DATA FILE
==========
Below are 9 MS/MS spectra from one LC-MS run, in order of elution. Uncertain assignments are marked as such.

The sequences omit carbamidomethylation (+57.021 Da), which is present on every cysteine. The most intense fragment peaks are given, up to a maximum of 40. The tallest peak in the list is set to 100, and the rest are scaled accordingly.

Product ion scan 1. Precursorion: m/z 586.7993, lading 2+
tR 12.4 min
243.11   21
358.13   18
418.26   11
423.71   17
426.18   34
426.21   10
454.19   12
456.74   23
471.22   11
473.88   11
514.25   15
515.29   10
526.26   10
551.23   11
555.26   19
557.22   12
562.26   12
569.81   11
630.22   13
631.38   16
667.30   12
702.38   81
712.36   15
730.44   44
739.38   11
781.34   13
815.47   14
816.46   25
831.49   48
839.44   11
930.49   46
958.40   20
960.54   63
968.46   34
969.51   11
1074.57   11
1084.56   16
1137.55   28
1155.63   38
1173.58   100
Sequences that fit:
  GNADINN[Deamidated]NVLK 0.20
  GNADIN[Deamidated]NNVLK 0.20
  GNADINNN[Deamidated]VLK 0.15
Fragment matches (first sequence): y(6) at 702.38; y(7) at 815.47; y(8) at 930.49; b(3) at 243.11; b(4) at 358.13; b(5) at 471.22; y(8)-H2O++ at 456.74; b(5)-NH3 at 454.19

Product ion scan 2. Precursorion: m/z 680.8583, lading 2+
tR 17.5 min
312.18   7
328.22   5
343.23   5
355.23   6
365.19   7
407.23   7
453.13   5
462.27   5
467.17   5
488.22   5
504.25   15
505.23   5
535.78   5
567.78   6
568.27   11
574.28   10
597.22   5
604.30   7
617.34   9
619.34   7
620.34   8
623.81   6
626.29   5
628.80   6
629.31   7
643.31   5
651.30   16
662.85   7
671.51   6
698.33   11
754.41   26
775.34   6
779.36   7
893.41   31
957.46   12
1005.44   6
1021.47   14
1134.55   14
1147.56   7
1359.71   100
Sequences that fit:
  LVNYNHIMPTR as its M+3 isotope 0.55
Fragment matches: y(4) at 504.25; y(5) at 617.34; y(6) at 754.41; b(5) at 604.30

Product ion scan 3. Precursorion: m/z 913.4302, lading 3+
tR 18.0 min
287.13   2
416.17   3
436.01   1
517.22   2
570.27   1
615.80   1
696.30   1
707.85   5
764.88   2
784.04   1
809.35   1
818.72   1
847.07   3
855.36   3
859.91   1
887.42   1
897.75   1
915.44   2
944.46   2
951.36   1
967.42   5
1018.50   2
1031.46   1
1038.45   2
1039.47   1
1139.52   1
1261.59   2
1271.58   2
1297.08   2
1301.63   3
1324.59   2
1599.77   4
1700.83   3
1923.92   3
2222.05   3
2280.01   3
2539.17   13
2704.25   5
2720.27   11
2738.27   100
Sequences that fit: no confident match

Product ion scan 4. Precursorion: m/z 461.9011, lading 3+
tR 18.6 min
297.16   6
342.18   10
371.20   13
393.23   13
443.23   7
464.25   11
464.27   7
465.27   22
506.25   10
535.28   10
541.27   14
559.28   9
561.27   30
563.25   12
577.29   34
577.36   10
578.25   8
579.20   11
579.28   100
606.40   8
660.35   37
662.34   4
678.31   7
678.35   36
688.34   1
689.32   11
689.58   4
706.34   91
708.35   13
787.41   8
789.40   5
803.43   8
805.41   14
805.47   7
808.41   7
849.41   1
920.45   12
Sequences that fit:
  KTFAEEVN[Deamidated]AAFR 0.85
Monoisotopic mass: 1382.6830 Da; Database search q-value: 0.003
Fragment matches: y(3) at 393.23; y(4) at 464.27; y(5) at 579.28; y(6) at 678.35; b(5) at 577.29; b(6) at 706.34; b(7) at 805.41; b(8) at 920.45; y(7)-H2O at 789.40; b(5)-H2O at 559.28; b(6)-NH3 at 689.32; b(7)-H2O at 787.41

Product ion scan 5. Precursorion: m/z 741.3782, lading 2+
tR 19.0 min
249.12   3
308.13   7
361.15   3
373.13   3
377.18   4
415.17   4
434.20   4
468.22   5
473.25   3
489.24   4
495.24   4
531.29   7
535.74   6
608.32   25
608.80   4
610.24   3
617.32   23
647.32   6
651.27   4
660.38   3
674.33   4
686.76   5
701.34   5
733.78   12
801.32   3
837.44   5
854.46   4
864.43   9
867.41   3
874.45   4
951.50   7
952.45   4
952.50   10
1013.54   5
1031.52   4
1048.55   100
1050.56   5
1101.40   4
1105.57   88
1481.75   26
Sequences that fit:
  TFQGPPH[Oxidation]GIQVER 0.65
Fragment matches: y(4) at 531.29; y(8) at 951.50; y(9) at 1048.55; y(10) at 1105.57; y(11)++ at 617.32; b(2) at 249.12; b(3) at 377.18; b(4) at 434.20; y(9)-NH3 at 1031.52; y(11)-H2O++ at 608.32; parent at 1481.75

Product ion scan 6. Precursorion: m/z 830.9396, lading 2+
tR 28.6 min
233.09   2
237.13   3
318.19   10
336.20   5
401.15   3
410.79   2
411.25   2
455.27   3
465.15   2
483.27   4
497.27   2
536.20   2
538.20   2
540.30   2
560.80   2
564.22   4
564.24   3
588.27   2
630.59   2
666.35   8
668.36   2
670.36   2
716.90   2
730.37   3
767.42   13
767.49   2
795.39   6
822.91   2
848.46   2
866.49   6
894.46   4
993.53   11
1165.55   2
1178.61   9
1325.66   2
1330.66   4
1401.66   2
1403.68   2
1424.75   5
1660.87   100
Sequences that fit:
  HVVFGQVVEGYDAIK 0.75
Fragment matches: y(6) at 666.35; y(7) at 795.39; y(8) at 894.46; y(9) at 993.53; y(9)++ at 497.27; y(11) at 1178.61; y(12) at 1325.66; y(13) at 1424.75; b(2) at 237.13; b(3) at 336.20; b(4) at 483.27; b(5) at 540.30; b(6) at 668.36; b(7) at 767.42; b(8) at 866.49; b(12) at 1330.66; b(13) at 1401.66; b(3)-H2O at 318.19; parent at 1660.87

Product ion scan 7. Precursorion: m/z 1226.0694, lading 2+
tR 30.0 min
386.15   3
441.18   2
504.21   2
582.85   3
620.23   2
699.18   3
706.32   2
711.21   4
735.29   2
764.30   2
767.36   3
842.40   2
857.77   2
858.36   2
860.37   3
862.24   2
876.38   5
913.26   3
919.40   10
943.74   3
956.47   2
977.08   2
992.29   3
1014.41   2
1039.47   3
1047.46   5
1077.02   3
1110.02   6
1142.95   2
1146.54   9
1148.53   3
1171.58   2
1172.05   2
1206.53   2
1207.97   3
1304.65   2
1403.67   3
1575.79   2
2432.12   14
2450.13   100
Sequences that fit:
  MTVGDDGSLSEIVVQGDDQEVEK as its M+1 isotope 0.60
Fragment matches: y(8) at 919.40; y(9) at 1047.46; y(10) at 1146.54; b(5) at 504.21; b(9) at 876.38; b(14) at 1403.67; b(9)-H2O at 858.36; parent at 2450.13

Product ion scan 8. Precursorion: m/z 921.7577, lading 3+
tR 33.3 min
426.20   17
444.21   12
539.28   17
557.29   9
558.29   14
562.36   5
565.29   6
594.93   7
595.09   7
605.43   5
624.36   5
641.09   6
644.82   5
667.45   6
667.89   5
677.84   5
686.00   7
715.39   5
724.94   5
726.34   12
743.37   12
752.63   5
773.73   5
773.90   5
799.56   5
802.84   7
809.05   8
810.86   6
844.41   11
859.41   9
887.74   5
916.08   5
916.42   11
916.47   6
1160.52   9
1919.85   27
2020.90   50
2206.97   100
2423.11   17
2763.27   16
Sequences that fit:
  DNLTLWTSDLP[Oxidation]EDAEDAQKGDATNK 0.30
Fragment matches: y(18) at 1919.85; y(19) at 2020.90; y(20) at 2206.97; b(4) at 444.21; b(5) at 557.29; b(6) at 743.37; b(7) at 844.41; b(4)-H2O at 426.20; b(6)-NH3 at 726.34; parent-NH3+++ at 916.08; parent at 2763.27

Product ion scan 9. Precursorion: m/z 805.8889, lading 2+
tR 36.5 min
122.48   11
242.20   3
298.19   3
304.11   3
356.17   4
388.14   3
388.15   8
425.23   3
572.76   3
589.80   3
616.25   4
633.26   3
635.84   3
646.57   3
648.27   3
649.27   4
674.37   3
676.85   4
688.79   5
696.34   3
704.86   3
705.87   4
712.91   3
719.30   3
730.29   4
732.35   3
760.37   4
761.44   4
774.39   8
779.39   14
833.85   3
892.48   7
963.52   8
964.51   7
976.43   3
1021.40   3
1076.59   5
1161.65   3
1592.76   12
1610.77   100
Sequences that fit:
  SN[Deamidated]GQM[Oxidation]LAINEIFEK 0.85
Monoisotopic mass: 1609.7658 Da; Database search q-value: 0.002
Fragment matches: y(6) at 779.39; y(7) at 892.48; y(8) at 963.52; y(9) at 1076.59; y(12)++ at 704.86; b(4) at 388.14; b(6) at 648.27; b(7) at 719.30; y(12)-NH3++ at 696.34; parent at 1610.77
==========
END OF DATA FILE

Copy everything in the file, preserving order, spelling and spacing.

Below are 9 MS/MS spectra from one LC-MS run, in order of elution. Uncertain assignments are marked as such.

The sequences omit carbamidomethylation (+57.021 Da), which is present on every cysteine. The most intense fragment peaks are given, up to a maximum of 40. The tallest peak in the list is set to 100, and the rest are scaled accordingly.

Product ion scan 1. Precursorion: m/z 586.7993, lading 2+
tR 12.4 min
243.11   21
358.13   18
418.26   11
423.71   17
426.18   34
426.21   10
454.19   12
456.74   23
471.22   11
473.88   11
514.25   15
515.29   10
526.26   10
551.23   11
555.26   19
557.22   12
562.26   12
569.81   11
630.22   13
631.38   16
667.30   12
702.38   81
712.36   15
730.44   44
739.38   11
781.34   13
815.47   14
816.46   25
831.49   48
839.44   11
930.49   46
958.40   20
960.54   63
968.46   34
969.51   11
1074.57   11
1084.56   16
1137.55   28
1155.63   38
1173.58   100
Sequences that fit:
  GNADINN[Deamidated]NVLK 0.20
  GNADIN[Deamidated]NNVLK 0.20
  GNADINNN[Deamidated]VLK 0.15
Fragment matches (first sequence): y(6) at 702.38; y(7) at 815.47; y(8) at 930.49; b(3) at 243.11; b(4) at 358.13; b(5) at 471.22; y(8)-H2O++ at 456.74; b(5)-NH3 at 454.19

Product ion scan 2. Precursorion: m/z 680.8583, lading 2+
tR 17.5 min
312.18   7
328.22   5
343.23   5
355.23   6
365.19   7
407.23   7
453.13   5
462.27   5
467.17   5
488.22   5
504.25   15
505.23   5
535.78   5
567.78   6
568.27   11
574.28   10
597.22   5
604.30   7
617.34   9
619.34   7
620.34   8
623.81   6
626.29   5
628.80   6
629.31   7
643.31   5
651.30   16
662.85   7
671.51   6
698.33   11
754.41   26
775.34   6
779.36   7
893.41   31
957.46   12
1005.44   6
1021.47   14
1134.55   14
1147.56   7
1359.71   100
Sequences that fit:
  LVNYNHIMPTR as its M+3 isotope 0.55
Fragment matches: y(4) at 504.25; y(5) at 617.34; y(6) at 754.41; b(5) at 604.30

Product ion scan 3. Precursorion: m/z 913.4302, lading 3+
tR 18.0 min
287.13   2
416.17   3
436.01   1
517.22   2
570.27   1
615.80   1
696.30   1
707.85   5
764.88   2
784.04   1
809.35   1
818.72   1
847.07   3
855.36   3
859.91   1
887.42   1
897.75   1
915.44   2
944.46   2
951.36   1
967.42   5
1018.50   2
1031.46   1
1038.45   2
1039.47   1
1139.52   1
1261.59   2
1271.58   2
1297.08   2
1301.63   3
1324.59   2
1599.77   4
1700.83   3
1923.92   3
2222.05   3
2280.01   3
2539.17   13
2704.25   5
2720.27   11
2738.27   100
Sequences that fit: no confident match

Product ion scan 4. Precursorion: m/z 461.9011, lading 3+
tR 18.6 min
297.16   6
342.18   10
371.20   13
393.23   13
443.23   7
464.25   11
464.27   7
465.27   22
506.25   10
535.28   10
541.27   14
559.28   9
561.27   30
563.25   12
577.29   34
577.36   10
578.25   8
579.20   11
579.28   100
606.40   8
660.35   37
662.34   4
678.31   7
678.35   36
688.34   1
689.32   11
689.58   4
706.34   91
708.35   13
787.41   8
789.40   5
803.43   8
805.41   14
805.47   7
808.41   7
849.41   1
920.45   12
Sequences that fit:
  KTFAEEVN[Deamidated]AAFR 0.85
Monoisotopic mass: 1382.6830 Da; Database search q-value: 0.003
Fragment matches: y(3) at 393.23; y(4) at 464.27; y(5) at 579.28; y(6) at 678.35; b(5) at 577.29; b(6) at 706.34; b(7) at 805.41; b(8) at 920.45; y(7)-H2O at 789.40; b(5)-H2O at 559.28; b(6)-NH3 at 689.32; b(7)-H2O at 787.41

Product ion scan 5. Precursorion: m/z 741.3782, lading 2+
tR 19.0 min
249.12   3
308.13   7
361.15   3
373.13   3
377.18   4
415.17   4
434.20   4
468.22   5
473.25   3
489.24   4
495.24   4
531.29   7
535.74   6
608.32   25
608.80   4
610.24   3
617.32   23
647.32   6
651.27   4
660.38   3
674.33   4
686.76   5
701.34   5
733.78   12
801.32   3
837.44   5
854.46   4
864.43   9
867.41   3
874.45   4
951.50   7
952.45   4
952.50   10
1013.54   5
1031.52   4
1048.55   100
1050.56   5
1101.40   4
1105.57   88
1481.75   26
Sequences that fit:
  TFQGPPH[Oxidation]GIQVER 0.65
Fragment matches: y(4) at 531.29; y(8) at 951.50; y(9) at 1048.55; y(10) at 1105.57; y(11)++ at 617.32; b(2) at 249.12; b(3) at 377.18; b(4) at 434.20; y(9)-NH3 at 1031.52; y(11)-H2O++ at 608.32; parent at 1481.75

Product ion scan 6. Precursorion: m/z 830.9396, lading 2+
tR 28.6 min
233.09   2
237.13   3
318.19   10
336.20   5
401.15   3
410.79   2
411.25   2
455.27   3
465.15   2
483.27   4
497.27   2
536.20   2
538.20   2
540.30   2
560.80   2
564.22   4
564.24   3
588.27   2
630.59   2
666.35   8
668.36   2
670.36   2
716.90   2
730.37   3
767.42   13
767.49   2
795.39   6
822.91   2
848.46   2
866.49   6
894.46   4
993.53   11
1165.55   2
1178.61   9
1325.66   2
1330.66   4
1401.66   2
1403.68   2
1424.75   5
1660.87   100
Sequences that fit:
  HVVFGQVVEGYDAIK 0.75
Fragment matches: y(6) at 666.35; y(7) at 795.39; y(8) at 894.46; y(9) at 993.53; y(9)++ at 497.27; y(11) at 1178.61; y(12) at 1325.66; y(13) at 1424.75; b(2) at 237.13; b(3) at 336.20; b(4) at 483.27; b(5) at 540.30; b(6) at 668.36; b(7) at 767.42; b(8) at 866.49; b(12) at 1330.66; b(13) at 1401.66; b(3)-H2O at 318.19; parent at 1660.87

Product ion scan 7. Precursorion: m/z 1226.0694, lading 2+
tR 30.0 min
386.15   3
441.18   2
504.21   2
582.85   3
620.23   2
699.18   3
706.32   2
711.21   4
735.29   2
764.30   2
767.36   3
842.40   2
857.77   2
858.36   2
860.37   3
862.24   2
876.38   5
913.26   3
919.40   10
943.74   3
956.47   2
977.08   2
992.29   3
1014.41   2
1039.47   3
1047.46   5
1077.02   3
1110.02   6
1142.95   2
1146.54   9
1148.53   3
1171.58   2
1172.05   2
1206.53   2
1207.97   3
1304.65   2
1403.67   3
1575.79   2
2432.12   14
2450.13   100
Sequences that fit:
  MTVGDDGSLSEIVVQGDDQEVEK as its M+1 isotope 0.60
Fragment matches: y(8) at 919.40; y(9) at 1047.46; y(10) at 1146.54; b(5) at 504.21; b(9) at 876.38; b(14) at 1403.67; b(9)-H2O at 858.36; parent at 2450.13

Product ion scan 8. Precursorion: m/z 921.7577, lading 3+
tR 33.3 min
426.20   17
444.21   12
539.28   17
557.29   9
558.29   14
562.36   5
565.29   6
594.93   7
595.09   7
605.43   5
624.36   5
641.09   6
644.82   5
667.45   6
667.89   5
677.84   5
686.00   7
715.39   5
724.94   5
726.34   12
743.37   12
752.63   5
773.73   5
773.90   5
799.56   5
802.84   7
809.05   8
810.86   6
844.41   11
859.41   9
887.74   5
916.08   5
916.42   11
916.47   6
1160.52   9
1919.85   27
2020.90   50
2206.97   100
2423.11   17
2763.27   16
Sequences that fit:
  DNLTLWTSDLP[Oxidation]EDAEDAQKGDATNK 0.30
Fragment matches: y(18) at 1919.85; y(19) at 2020.90; y(20) at 2206.97; b(4) at 444.21; b(5) at 557.29; b(6) at 743.37; b(7) at 844.41; b(4)-H2O at 426.20; b(6)-NH3 at 726.34; parent-NH3+++ at 916.08; parent at 2763.27

Product ion scan 9. Precursorion: m/z 805.8889, lading 2+
tR 36.5 min
122.48   11
242.20   3
298.19   3
304.11   3
356.17   4
388.14   3
388.15   8
425.23   3
572.76   3
589.80   3
616.25   4
633.26   3
635.84   3
646.57   3
648.27   3
649.27   4
674.37   3
676.85   4
688.79   5
696.34   3
704.86   3
705.87   4
712.91   3
719.30   3
730.29   4
732.35   3
760.37   4
761.44   4
774.39   8
779.39   14
833.85   3
892.48   7
963.52   8
964.51   7
976.43   3
1021.40   3
1076.59   5
1161.65   3
1592.76   12
1610.77   100
Sequences that fit:
  SN[Deamidated]GQM[Oxidation]LAINEIFEK 0.85
Monoisotopic mass: 1609.7658 Da; Database search q-value: 0.002
Fragment matches: y(6) at 779.39; y(7) at 892.48; y(8) at 963.52; y(9) at 1076.59; y(12)++ at 704.86; b(4) at 388.14; b(6) at 648.27; b(7) at 719.30; y(12)-NH3++ at 696.34; parent at 1610.77